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Miscellaneous Metadata

Creative problem solving or 20 ways to defeat Godzilla

November 16th, 2012 by Sarah Theimer

Creative problem solving or 20 ways to defeat Godzilla


Like Tokyo in a Godzilla movie, librarians may feel under attack. Recently Harvard sponsored a debate on library obsolescence, an Illinois news report asked whether libraries are a waste of tax money (Davlantes, 2010), and the conversation “Are libraries necessary anymore?” appeared on (Are libraries really necessary anymore?, 2009).  Combine this mindset with a weak economy and you have a tense work environment for many library staff.   More complications arise for the “sandwich generation” who care for both children and aging parents. To run screaming is an alluring, though non-permanent solution.  Initially I was tempted to run when I read that 80 percent of life’s problems should be approached creatively (Lumsdaine & Lumsdaine, 1995, p. 15). Creative problem solving seemed an overly complicated time drain for an already overloaded individual. Who need one more thing to do?  Eventually creative problem solving justified itself by simultaneously identifying solutions, encouraging a more balanced life and lessening stress.

What is creative problem solving?

Creativity, appropriately enough, has many definitions.  It integrates analytical and imaginative thinking to generate nontraditional solutions.  It makes new combinations of objects, colors, notes, numbers, chemicals, or ideas to satisfy a need or desire (Olson, 1980, p. 11).  Applying a creative thought process to a problem produces multiple diverse answers by linking apparently unrelated ideas. Formal education often teaches that there is only one correct answer.  This single-answer mindset blocks creativity and must be overcome.  Like any other skill some people may be naturally creative than others, but everyone has potential to increase their ability. Even though you may not have felt creative in a long time, creativity, like crabgrass, springs back.  Clear a path and creativity will emerge (Cameron, 2002).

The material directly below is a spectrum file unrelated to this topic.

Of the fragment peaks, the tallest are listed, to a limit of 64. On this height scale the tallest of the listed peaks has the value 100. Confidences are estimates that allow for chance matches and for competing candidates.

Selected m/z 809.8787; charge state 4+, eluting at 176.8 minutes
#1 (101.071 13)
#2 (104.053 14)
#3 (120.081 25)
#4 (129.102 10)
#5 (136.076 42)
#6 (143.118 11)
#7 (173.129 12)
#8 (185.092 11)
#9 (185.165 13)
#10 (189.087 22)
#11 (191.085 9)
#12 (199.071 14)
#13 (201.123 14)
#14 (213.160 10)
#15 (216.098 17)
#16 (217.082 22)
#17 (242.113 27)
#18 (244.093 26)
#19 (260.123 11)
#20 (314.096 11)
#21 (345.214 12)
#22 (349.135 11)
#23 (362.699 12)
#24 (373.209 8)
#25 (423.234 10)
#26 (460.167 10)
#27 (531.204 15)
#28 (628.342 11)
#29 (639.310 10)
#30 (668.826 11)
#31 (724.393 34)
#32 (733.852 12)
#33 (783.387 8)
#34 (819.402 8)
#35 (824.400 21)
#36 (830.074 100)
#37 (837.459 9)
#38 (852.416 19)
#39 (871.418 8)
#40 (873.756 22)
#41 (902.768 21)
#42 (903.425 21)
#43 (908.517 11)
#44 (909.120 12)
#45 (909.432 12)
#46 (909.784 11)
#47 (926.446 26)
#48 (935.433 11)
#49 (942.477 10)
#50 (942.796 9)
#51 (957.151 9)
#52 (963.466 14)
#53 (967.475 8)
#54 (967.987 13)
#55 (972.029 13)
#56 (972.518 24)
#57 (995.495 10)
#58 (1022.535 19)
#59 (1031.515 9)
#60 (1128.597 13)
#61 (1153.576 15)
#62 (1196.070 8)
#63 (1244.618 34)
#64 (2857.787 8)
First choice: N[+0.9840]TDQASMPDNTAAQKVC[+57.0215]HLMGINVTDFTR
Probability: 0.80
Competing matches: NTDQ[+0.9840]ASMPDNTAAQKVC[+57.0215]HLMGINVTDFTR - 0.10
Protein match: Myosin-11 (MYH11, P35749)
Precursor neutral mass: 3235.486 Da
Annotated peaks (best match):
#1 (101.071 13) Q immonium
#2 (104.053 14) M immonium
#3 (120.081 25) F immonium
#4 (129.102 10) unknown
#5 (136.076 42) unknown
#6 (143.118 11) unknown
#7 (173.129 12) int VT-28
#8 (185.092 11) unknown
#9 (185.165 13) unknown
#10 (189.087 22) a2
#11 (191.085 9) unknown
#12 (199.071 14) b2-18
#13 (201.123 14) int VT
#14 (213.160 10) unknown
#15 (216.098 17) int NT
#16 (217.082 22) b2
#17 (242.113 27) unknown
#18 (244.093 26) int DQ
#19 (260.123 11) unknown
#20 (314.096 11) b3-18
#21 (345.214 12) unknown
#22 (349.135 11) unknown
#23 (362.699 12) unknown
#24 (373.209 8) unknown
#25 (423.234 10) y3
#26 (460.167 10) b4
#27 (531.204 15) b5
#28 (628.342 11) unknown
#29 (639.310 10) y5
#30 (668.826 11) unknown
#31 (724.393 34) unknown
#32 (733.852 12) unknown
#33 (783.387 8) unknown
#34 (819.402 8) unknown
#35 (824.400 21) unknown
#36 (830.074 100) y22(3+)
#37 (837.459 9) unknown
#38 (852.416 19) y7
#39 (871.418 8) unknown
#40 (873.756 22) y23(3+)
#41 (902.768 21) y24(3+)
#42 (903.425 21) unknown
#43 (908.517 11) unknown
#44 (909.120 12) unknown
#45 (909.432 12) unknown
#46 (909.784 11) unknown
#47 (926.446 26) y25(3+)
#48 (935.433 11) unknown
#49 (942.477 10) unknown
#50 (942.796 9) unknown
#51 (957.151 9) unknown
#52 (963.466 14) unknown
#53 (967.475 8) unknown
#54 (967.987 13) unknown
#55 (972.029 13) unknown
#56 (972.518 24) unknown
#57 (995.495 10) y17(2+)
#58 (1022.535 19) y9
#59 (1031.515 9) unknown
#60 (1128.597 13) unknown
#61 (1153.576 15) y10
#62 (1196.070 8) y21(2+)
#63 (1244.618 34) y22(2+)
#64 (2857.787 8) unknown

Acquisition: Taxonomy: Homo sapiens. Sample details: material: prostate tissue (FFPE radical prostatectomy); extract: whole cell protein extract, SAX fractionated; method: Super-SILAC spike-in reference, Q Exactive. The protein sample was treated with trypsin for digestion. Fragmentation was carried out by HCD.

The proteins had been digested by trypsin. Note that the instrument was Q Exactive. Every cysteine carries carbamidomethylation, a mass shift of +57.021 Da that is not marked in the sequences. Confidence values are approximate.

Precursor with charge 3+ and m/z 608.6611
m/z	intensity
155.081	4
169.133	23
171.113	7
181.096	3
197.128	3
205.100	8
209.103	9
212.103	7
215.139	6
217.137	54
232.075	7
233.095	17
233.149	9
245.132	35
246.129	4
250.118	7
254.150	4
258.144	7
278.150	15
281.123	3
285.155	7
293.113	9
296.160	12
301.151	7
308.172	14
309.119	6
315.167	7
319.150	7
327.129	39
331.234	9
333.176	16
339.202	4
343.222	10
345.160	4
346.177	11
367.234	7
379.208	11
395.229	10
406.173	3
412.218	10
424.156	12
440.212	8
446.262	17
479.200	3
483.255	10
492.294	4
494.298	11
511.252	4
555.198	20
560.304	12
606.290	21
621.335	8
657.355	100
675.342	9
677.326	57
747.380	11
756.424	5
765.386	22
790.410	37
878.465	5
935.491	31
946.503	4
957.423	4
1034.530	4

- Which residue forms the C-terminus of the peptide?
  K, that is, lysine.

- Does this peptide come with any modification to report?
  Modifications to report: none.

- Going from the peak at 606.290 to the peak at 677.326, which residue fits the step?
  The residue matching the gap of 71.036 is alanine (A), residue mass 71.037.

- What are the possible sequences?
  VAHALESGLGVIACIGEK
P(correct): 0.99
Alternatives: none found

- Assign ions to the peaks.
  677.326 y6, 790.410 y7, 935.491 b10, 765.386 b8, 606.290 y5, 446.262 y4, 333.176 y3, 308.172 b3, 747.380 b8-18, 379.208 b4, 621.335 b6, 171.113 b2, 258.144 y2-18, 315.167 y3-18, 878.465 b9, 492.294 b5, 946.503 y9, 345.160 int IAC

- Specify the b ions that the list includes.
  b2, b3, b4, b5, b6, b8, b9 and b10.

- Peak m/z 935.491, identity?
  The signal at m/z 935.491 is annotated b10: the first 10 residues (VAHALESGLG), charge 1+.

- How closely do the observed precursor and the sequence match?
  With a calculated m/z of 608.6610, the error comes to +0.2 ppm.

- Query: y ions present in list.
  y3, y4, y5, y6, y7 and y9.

Stress impacts your thinking

Stress impacts thinking in several negative ways.  When stressed we may develop tunnel vision and concentrate only on the problem at hand. Stress disrupts the rational parts of our brains leaving us vulnerable to negative thinking and hopelessness.  In chronically stressed rats regions of the brain associated with executive decision making and goal directed behavior shrank while those involved with habit formation grew.  Behaviors became habitual faster in stressed animals and the stressed animals couldn’t switch back to goal-directed behaviors. Stressed individuals get stuck in an endless loop instead of actually finishing the task and moving on (Angier, 2009).

Creativity fights stress

Creative thinking removes you from the nonproductive habit loop.  It eliminates negative thought patterns. Creativity distracts from the problem and focusses attention onto a solution.  When you are immersed in creative thought, you can achieve an intense focus similar to the focus and concentration you can achieve through meditation. Your body relaxes.  (Scott, 2012). By identifying multiple solutions a person gains some degree of control.  Creative thinking encourages exposure to a large variety of stimuli, resulting in a more balanced lifestyle    Ruth Richards lists twelve benefits of living more creatively, one of which is better health.  She reports that cathartic writing “not only boosts health clinically – both physically and psychologically – but also can boost measures of immune function ” (Richard, 2007, p. 294).